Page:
Beginning in the 4th quarter of 2011, Nissan’s CEO Carlos Ghosn has proclaimed that the automaker will seek to hold at least 10 percent of U.S. sales nationally (and in every major region of the country) within three years. A leading reason for Ghosn’s aggressive forecast is the momentum that the brand hopes to receive from multiple upcoming launches (e.g., Altima, Sentra, Pathfinder, and JX). To provide further credence to Ghosn’s aggressive forecast, Nissan’s share of U.S. sales has steadily increased since 2009. During that timeframe, Nissan’s share has increased from 7.4% to 8.2% (see chart below – click to enlarge).
Nissan’s increase in share was driven by sales increases of 18.0% Y-O-Y in 2010 and 14.7% Y-O-Y in 2011. Assuming that the automotive market continues to increase to recent industry forecasts of 16 million vehicles by 2014, Nissan will have to sustain an equally torrid pace to reach 10% share. For example, to reach a target of 1.6 million unit sales in 2014, Nissan will need to have continued sales increases of 15.3% through 2014 (see table below).
To truly understand if Nissan can meet its aggressive forecasts, it is necessary to first understand Nissan’s ability to generate consumer demand for their models and ultimately how effective they are in converting that demand into sales. This analysis leverages Compete’s proprietary in-market automotive shopper metrics, which are based on unique consumers (i.e., no double-counting of consumers doing the same activity more than once in the same month). Those metrics in turn leverage Compete’s patented normalization technology.
2009-2011 Demand: From 2009-2011, Nissan’s demand (shopper volume) increased by 21% from an average monthly shopper volume of 296,000 in 2009 to 359,000 in 2011 (see chart below). However, in that same period, the market grew 38%. As a result, Nissan’s Share of Market Interest decreased from 13.4% to 11.8% during the same time period (not shown). Share of Market Interest (SMI) is the percentage of all in-market shoppers that considered a particular make. For comparison, Ford led the market in 2011 with an average monthly SMI of 20.0%.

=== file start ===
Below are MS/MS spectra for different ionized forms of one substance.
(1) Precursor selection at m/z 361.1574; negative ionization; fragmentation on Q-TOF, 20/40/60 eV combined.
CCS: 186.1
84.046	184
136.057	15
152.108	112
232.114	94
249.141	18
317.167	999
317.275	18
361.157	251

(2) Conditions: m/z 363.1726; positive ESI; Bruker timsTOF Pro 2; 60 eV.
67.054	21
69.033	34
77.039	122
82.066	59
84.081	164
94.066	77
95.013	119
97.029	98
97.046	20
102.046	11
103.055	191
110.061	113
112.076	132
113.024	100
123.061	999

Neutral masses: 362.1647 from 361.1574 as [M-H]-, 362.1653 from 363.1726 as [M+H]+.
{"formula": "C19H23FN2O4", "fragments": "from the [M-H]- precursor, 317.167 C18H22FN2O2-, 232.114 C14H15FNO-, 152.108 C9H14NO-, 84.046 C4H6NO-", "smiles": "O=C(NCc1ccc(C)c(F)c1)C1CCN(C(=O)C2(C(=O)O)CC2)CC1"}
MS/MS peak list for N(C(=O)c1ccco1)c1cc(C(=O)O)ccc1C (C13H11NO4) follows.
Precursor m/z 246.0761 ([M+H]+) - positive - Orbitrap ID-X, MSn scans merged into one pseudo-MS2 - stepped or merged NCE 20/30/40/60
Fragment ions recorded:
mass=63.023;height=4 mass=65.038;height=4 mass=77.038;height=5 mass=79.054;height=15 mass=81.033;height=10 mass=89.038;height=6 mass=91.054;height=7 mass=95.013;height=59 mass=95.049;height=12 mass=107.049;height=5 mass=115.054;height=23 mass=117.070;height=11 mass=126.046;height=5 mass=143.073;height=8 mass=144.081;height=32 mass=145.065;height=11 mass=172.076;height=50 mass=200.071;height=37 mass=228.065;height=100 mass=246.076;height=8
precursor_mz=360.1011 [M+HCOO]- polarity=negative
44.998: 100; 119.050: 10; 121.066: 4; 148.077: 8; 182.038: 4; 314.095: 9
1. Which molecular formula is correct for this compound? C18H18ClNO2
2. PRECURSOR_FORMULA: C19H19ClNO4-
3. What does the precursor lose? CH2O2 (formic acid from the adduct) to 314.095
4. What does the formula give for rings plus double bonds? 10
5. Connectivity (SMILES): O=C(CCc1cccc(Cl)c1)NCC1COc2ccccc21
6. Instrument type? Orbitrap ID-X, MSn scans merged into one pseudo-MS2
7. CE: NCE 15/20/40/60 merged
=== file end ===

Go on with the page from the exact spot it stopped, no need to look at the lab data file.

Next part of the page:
2009-2011 Conversion: While Nissan’s demand increased substantially from 2009-2011 its conversion rate (total sales/shoppers) trended up at a slower pace. Nissan’s average monthly conversion rate in 2011 was 24.2%, slightly higher than 21.7% in 2009. For comparison, Ford had one of the highest average monthly conversion rates in 2011, at 28.0%.
2012 YTD Demand and Conversion: For the first three months of the year, Nissan sales have increased by an average of 20,576 units per month vs. 2011 performance. While the increase in sales from 2009-2011 was largely driven by demand, the inverse has been true for the first three months of 2012. Nissan’s monthly conversion rate has increased to 32.4% from 24.2% in 2011, while demand has trended in the opposite direction.
While Nissan has had fewer shoppers per month, it has been able to convert them into sales at a significantly greater rate in 2012. Although inventory levels are rebounding to pre-recession levels it has not single handedly been the reason for the sales and conversion increase in 2012. Instead, a key driver of Nissan’s sales and conversion improvement has been due to an increase in incentive spend per sale, up 15% Y-O-Y (1st quarter 2012 vs. 1st quarter 2011). In comparison, the market-wide incentive cost per sale declined 1% during the same timeframe (see adjacent table).
To summarize, Nissan’s 2012 YTD average monthly shopper volume and conversion rate equates to approximately 1,289,444 annual total sales (107,454 *12), and would exceed the pace needed to reach 10% market share by 2014. So in essence, Ghosn’s goal is realistic. However, what is not so certain is how long the pace can be sustained without demand increasing and if it will be cost effective.
Looking Ahead: As Nissan’s upcoming launch periods near, Compete will be watching for the following:
- The ability of Nissan to capture spillover demand from rivals’ tactics
- Optimized ad and incentive spend (based on spend per shopper/conversion point)
- If Nissan will redistribute spend among vehicles to maximize sales objectives
- How Nissan and competitive demand performance will vary weekly and monthly
- How Nissan and competitive demand and conversion performance will vary by geographic region
 Projected 2012 annual total sales number doesn’t account for seasonal differences
 Incentive data sourced from Autodata
 Sourced from J.D. Power and Associates-LMC Automotive
Tom Lucido is a Sr. Associate at Compete. At Compete, Tom is responsible for client deliverable management for the automotive team. Before Tom joined the Compete Team he worked at J.D. Power and Associates on the production and delivery of Auto Finance and Banking customer satisfaction studies and advisory projects. Connect with Tom on LinkedIn